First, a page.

G’Day, Mates! Albany’s Australians Keep Stony Brook from Getting over NCAA Hump

STONY BROOK, N.Y. — Perhaps the Stony Brook Seawolves will have some better luck next March, after they move into their newly refurbished Stony Brook Arena (formerly the USB Sports Complex) next season.

In terms of finally reaching the NCAA tournament, nothing else has worked thus far — not the Seawolves’ America East Conference regular three season titles (2010, ’12, ’13) in four years; nor their recent three trips to the finals of the America East tournament (2011, ’12, 14); and not even hosting the league championship game on their home floor for the second time in three seasons.

Just as they did two other times in the America East title game — including once at the USB Sports Complex two years ago — the second-seeded Seawolves (23-10, 15-4 America East) came up a win short of reaching the Big Dance for the first time, while losing, 69-60, to the fourth-seeded Albany Great Danes (18-14, 12-7 America East) in the final men’s basketball game at Pritchard Gymnasium on Saturday.

Albany, meanwhile, after becoming the lowest-seeded team to win the America East tournament (as a four seed) last year, repeated the same feat while knocking Stony Brook out for a second straight season (the fourth-seeded Great Danes beat the top-seeded Seawolves by two points in the semifinals last year season, one year after Stony Brook did the same to Albany, with the schools seeded the same).

Late in the game, the Seawolves appeared to be in good shape, leading by six points, with the game’s high scorer, Albany’s Australian-born, junior forward Sam Rowley (18 points on 9-of-11 shooting), fouling out with 7:02 to play.

But while Rowley kept the Great Danes close to that point, fellow Aussie, sophomore guard Peter Hooley (15 points) — the tournament’s Most Outstanding Player — after a rough 2-for-13 start from the field, made his last two shots and scored seven points during a game-turning 15-4 run that gave the Great Danes the lead for good, 61-56, with 1:04 remaining.

Hooley led all scorers in the tournament with 71 points over three games, for a 23.7 per-game average to head an All-Tournament Team that included Rowley and senior point guard D.J. Evans (16 points, including 12 in the first half), as well as Stony Brook’s two sophomore New Jersey products — guard Carson Puriefoy (13 points) and this season’s America East Player of the Year, forward Jameel Warney (12 points, team-high 9 rebounds).

Senior forward Gary Johnson, who shot just 1-for-5, but who scored eight points while grabbing a game-high 10 rebounds, made six straight free throw attempts over a 24-second span in the final minute to seal Albany’s fourth trip to the NCAA tournament. Each of those appearances have come since 2006, as the Great Danes, who were the last America East team to win consecutive tournament titles (2006-07) did so again.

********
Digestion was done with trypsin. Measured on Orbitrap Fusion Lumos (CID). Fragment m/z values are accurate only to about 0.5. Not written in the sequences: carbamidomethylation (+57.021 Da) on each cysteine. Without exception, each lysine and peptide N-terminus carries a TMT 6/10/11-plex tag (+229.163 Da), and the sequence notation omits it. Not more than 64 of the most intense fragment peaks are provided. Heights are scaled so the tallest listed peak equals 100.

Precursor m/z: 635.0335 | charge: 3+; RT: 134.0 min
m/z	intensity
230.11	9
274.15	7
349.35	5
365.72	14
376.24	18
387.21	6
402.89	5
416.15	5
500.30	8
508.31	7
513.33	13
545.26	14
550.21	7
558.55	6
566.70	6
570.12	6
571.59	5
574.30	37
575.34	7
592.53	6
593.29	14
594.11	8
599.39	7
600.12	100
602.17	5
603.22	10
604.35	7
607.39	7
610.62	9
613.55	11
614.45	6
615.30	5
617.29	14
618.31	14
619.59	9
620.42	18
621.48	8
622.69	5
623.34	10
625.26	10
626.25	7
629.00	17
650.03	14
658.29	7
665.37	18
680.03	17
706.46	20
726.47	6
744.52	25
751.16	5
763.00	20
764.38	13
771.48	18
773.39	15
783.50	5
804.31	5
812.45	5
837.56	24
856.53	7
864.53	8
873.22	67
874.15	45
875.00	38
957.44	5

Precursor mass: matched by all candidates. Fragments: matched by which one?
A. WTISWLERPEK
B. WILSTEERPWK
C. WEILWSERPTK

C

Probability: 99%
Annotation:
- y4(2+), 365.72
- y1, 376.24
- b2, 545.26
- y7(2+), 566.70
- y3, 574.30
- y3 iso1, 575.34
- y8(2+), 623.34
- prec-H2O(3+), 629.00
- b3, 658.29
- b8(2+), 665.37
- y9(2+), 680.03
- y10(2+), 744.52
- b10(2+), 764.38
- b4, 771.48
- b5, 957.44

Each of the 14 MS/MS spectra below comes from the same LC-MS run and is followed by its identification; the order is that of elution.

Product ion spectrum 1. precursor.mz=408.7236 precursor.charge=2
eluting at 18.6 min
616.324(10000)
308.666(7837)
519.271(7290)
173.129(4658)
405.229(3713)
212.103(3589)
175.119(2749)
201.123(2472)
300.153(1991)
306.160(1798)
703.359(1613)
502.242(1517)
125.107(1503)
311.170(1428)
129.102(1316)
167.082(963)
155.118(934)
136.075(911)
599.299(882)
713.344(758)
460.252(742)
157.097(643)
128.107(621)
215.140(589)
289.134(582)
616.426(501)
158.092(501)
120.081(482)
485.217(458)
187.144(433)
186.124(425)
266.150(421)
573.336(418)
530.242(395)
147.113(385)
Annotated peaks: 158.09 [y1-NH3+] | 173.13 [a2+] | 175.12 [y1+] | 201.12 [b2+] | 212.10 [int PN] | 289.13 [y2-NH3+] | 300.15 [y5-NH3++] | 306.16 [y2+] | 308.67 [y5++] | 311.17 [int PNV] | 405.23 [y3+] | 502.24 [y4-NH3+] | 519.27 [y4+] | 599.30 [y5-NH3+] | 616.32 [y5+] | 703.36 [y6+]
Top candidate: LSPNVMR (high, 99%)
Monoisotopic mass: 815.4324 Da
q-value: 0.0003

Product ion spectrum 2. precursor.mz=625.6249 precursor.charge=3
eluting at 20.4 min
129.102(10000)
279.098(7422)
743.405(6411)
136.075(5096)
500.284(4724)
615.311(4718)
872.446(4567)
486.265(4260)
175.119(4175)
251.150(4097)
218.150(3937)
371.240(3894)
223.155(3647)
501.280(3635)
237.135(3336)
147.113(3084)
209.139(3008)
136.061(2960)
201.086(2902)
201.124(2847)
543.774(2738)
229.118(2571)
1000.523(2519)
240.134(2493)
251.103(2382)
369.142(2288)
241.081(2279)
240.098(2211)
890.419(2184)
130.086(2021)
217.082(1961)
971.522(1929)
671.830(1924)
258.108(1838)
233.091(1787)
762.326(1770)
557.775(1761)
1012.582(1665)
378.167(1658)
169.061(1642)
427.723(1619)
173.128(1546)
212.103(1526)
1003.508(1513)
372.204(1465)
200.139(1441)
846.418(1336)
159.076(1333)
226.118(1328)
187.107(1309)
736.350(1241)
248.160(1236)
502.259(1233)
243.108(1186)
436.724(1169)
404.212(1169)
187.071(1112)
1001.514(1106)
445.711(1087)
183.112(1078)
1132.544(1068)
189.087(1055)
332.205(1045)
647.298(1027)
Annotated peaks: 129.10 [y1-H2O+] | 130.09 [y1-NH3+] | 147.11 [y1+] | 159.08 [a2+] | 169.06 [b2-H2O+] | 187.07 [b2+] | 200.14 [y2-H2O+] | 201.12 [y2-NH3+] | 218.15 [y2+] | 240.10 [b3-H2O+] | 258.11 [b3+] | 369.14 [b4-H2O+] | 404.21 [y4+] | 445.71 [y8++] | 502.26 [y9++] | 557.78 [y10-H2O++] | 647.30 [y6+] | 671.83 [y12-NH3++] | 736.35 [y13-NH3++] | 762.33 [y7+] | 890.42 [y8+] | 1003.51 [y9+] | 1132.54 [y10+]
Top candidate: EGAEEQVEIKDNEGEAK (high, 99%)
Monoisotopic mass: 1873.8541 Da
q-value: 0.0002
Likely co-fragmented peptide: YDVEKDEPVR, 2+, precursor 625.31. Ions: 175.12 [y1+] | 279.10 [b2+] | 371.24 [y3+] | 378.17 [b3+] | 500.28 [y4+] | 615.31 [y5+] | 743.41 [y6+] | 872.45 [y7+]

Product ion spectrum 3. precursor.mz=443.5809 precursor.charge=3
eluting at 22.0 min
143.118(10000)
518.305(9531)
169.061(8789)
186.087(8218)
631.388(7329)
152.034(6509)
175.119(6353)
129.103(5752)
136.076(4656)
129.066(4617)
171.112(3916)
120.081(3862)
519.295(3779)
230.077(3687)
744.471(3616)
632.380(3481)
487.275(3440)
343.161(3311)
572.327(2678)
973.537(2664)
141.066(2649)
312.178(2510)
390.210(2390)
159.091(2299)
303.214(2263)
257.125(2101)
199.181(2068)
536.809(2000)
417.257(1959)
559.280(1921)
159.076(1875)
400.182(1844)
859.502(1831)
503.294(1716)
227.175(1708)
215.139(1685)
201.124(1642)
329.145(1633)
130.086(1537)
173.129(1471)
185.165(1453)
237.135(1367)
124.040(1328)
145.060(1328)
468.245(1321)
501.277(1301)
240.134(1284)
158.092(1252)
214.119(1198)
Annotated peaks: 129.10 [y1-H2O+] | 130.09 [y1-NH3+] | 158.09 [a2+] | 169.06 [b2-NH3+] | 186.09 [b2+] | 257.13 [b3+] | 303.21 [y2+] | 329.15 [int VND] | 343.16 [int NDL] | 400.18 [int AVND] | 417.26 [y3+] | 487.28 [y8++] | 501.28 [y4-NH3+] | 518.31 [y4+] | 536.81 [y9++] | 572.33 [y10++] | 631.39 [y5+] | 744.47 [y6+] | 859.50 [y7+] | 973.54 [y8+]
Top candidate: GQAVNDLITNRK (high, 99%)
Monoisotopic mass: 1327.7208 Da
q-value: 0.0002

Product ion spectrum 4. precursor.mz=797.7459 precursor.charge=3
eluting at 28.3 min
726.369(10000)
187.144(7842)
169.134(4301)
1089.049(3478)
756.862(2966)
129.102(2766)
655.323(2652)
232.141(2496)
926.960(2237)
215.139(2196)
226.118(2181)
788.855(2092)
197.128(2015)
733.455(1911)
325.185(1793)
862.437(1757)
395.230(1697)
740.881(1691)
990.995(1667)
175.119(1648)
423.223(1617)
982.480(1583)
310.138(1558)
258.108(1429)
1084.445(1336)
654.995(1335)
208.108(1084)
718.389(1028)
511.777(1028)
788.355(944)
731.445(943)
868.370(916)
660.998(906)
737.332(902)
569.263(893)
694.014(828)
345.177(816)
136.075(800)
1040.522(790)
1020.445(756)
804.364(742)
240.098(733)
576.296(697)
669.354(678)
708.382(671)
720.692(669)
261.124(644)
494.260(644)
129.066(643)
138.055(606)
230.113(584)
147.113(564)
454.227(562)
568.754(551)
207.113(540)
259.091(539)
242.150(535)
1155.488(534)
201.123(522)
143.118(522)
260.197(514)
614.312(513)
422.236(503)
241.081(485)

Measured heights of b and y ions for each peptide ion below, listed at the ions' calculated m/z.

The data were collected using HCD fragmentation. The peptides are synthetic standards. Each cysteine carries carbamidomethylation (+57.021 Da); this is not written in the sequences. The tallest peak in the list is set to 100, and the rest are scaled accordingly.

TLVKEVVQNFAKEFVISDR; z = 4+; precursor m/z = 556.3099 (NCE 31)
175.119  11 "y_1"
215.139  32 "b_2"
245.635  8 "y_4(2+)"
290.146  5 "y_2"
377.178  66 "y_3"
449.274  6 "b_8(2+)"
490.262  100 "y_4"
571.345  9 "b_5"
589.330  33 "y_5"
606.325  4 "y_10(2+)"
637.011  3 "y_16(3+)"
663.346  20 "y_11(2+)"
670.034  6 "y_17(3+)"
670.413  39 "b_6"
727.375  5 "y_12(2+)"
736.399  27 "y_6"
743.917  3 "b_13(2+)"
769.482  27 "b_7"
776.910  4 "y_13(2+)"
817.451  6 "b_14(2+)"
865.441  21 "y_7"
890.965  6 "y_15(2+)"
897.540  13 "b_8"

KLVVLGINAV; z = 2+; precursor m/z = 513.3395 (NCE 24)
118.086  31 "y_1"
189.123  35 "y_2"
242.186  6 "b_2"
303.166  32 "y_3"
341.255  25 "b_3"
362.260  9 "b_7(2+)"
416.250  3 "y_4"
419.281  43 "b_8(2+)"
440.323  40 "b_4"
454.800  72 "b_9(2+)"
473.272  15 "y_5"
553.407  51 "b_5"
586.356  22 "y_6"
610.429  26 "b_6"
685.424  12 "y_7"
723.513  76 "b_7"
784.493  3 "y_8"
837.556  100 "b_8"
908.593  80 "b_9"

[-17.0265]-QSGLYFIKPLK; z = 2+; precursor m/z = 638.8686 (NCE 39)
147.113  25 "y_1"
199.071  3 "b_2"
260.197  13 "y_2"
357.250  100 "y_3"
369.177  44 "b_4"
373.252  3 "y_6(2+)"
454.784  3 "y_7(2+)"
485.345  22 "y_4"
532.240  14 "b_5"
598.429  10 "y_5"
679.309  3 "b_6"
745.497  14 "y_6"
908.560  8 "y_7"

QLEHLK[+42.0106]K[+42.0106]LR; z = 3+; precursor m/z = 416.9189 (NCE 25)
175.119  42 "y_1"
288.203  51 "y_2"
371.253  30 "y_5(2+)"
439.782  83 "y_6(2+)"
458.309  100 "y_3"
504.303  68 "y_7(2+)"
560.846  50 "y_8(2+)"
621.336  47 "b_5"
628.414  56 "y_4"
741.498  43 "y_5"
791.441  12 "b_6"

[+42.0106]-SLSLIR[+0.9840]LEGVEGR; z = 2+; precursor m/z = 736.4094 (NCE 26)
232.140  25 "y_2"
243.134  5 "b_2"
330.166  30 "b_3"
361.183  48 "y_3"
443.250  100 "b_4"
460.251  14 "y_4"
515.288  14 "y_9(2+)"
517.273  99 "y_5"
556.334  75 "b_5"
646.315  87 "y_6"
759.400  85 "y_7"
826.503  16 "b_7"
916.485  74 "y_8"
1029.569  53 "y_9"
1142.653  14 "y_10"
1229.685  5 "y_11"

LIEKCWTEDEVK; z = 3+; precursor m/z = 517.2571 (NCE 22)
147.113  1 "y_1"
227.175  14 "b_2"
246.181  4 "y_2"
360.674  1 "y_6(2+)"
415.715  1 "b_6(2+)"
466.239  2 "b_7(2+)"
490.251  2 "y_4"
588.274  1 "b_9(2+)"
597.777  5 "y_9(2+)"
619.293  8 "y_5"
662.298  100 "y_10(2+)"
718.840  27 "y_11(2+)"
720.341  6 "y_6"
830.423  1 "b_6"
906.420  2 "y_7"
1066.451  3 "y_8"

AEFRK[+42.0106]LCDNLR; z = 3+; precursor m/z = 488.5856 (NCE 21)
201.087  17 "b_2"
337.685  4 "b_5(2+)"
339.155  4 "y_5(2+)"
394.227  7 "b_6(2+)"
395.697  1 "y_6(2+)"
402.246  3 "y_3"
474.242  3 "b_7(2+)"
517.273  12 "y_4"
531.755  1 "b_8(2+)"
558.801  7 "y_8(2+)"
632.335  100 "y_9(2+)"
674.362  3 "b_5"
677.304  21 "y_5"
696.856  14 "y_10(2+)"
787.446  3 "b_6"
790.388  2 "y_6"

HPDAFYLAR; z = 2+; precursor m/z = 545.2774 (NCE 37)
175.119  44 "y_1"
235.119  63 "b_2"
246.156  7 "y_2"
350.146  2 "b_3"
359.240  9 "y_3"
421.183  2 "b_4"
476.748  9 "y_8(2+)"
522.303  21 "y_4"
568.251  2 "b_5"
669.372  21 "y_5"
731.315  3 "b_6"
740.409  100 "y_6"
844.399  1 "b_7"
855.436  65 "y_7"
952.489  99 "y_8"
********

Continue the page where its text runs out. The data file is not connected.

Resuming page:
While head coach Will Brown (a Long Island native of nearby Miller Place, NY) was confident about his team’s hottest stretch (five wins in six games) of the season prior to tipoff, the lone loss in that period was in the regular season finale for each team, when the Seawolves overcame a 10-point deficit to beat Albany by five points, on the same floor, thirteen days earlier.

A 9-0 Stony Brook lead did nothing to keep Brown’s self-assurance at a high level, but after he a called timeout, Brown’s players restored his faith by scoring the next 10 points to ignite a 20-5 run that put moved Brown’s squad ahead, 20-14, just past the midpoint of the opening half.

“We know it’s a long game.” Rowley said. “One run does not make a game. That obviously wasn’t the way that we planned on starting the game, but we knew that our shots were going to fall, that we were going to find a rhythm and that happened within the next few minutes.”

Brown added, “I had four or five Stony Brook fans come up to me and say, ‘Coach, thank you for beating Vermont. Thank you!’ I bit my tongue and inside I’m thinking, ‘Say that to me after this game.’ We weren’t happy to be here. We came here to win. These kids [and]… my assistants prepared like champions… we were ready and we wanted this badly.”

Dave Coley (nine points, eight rebounds), a senior guard from Brooklyn, NY, scored on a layup to cap a spurt of seven straight Seawolf points, to put the home team up, 21-20, before Evans reached his 12th point with a left-wing 3-pointer to regain the lead for the Great Danes, 23-21.

Rowley later broke a 27-27 tie before Hooley (3-for-7 from 3-point range) made his first shot from behind the arc, to give Albany a 32-27 lead.

Down 34-31 at halftime, and 38-34, after another Rowley jumper almost five minutes into the second half, the Seawolves scored 10 consecutive points -– half of them by Puriefoy– to lead, 44-38, with 11:29 left.

However, the Great Danes answered with the next eight points — half by Rowley — to go back up, 46-44, less than three minutes later.

Yet in a game of runs, the Seawolves came back with eight straight points — five from Puriefoy — to lead, 52-46.